• Goals: What tasks does the persona want to complete using the site and the environment (physical, social, and technological).

Persona Types

Firms typically have three to five personas that guide the design of the product. While the resulting design should ultimately satisfy all of the personas, designers should start by satisfying the needs of a small set of primary personas . Each cast of personas has at least one primary persona, the user who must be satisfied with the system you deliver. Since you can't build everything for every persona (and you wouldn’t want to), the establishment of a small set primary personas is critical in focusing the team’s efforts effectively.

After creating the personas representing all of the users of the product, we must select the primary persona upon which the product is to be designed. It is the persona whose practical goals represent the greatest impact on the corporate goals. Another way to think of it – pick the person who stands to benefit the most from the end product. A typical selection process would look something like this:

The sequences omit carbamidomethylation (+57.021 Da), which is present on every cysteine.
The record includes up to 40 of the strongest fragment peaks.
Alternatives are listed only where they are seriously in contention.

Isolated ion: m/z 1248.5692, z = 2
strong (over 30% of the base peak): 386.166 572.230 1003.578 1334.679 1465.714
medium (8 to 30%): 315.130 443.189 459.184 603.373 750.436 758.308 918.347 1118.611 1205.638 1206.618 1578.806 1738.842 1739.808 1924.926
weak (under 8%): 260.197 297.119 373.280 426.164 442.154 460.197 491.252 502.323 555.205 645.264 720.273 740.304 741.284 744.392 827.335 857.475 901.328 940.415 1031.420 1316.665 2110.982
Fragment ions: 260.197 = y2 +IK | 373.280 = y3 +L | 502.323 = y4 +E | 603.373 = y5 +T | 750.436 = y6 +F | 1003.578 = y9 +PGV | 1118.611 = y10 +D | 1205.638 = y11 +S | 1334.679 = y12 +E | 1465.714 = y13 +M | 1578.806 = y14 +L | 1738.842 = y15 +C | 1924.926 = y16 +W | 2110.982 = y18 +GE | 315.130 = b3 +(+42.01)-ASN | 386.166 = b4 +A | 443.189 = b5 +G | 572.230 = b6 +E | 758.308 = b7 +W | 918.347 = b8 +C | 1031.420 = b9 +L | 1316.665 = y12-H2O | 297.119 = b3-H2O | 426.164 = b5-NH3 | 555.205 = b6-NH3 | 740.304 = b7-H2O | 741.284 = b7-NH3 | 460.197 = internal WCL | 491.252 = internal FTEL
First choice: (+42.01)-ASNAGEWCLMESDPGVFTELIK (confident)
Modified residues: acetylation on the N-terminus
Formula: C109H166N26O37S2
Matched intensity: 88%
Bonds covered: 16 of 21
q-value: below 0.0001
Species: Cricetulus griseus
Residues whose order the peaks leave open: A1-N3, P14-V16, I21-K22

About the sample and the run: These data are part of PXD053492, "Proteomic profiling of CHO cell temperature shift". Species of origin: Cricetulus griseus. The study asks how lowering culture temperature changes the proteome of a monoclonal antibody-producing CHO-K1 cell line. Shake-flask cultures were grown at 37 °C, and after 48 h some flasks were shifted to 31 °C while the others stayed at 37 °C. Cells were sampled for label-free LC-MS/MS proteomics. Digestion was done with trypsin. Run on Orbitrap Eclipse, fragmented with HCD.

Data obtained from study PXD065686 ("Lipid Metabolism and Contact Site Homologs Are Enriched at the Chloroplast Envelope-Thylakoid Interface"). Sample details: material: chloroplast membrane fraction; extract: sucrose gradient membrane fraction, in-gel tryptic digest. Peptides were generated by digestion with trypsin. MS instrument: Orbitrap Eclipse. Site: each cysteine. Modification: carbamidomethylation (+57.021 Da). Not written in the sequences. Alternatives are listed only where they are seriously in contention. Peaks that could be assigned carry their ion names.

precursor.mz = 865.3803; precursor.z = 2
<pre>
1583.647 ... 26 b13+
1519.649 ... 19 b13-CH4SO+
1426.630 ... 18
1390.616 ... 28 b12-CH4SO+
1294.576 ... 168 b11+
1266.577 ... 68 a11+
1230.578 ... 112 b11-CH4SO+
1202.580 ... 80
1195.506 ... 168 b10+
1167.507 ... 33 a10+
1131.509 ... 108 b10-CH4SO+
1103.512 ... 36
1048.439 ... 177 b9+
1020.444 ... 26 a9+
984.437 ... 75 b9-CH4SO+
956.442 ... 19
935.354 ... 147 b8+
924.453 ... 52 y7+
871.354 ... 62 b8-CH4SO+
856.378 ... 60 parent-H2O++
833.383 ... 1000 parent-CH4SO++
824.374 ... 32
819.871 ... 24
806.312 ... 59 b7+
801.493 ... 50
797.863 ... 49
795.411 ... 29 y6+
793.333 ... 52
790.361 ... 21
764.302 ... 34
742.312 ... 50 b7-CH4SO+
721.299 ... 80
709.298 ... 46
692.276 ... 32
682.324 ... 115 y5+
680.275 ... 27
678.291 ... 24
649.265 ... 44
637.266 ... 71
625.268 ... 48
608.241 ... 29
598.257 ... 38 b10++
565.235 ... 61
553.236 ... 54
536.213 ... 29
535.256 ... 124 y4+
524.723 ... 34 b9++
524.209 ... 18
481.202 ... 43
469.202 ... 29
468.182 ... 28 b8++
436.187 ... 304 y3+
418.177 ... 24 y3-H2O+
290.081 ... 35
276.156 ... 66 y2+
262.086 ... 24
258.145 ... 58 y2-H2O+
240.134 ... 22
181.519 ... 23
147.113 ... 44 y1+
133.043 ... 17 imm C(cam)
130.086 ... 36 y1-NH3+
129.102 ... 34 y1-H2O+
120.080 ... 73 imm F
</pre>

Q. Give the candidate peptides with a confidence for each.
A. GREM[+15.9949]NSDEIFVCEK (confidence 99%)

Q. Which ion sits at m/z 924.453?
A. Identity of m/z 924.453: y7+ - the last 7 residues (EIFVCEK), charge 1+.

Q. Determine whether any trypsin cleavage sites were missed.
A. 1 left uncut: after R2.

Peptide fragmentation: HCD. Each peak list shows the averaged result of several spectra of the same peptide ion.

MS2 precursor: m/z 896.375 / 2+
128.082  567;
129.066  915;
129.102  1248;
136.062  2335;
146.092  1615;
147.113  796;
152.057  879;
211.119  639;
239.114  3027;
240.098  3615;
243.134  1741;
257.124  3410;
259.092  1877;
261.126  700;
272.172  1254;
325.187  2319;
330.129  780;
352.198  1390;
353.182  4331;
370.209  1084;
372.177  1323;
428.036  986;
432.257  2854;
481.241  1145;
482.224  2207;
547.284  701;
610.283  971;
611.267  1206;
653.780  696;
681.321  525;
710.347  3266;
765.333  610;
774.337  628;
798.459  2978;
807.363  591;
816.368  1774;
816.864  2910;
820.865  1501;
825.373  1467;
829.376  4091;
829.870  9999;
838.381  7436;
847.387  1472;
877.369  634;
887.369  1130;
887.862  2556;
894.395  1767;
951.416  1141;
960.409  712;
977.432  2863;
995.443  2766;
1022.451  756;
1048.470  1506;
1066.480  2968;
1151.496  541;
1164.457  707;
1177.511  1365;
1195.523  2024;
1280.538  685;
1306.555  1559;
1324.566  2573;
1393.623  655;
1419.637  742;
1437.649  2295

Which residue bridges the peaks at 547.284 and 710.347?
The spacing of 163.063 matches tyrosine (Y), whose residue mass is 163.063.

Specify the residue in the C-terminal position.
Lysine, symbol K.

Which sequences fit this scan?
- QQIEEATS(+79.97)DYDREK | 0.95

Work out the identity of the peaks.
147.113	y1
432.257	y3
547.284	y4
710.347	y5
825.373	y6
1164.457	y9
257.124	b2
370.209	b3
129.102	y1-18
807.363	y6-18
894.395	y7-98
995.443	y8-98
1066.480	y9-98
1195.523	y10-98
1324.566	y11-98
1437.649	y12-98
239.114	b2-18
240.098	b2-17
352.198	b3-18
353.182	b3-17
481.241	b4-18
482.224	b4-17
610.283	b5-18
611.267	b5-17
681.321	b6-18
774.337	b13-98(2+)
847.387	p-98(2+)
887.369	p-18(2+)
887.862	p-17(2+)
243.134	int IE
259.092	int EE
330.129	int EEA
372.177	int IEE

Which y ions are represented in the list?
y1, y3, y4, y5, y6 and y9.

1. Run through all the personas that have been identified at the beginning and for each one, ask the following question: If this user can’t always use my product, is it a failure? If the answer is yes, then hold on to that persona, else discard it
  2. Then start comparing your remaining personas in pairs. Consider their typical contexts of use, and imagine that there is a solution that works for each persona in their own context. This can be done by asking: "Will a solution designed for Persona A also let Persona B achieve his/her goals?" And vice versa. If you find that neither solution is applicable to the other, keep both personas, because they might both be primary.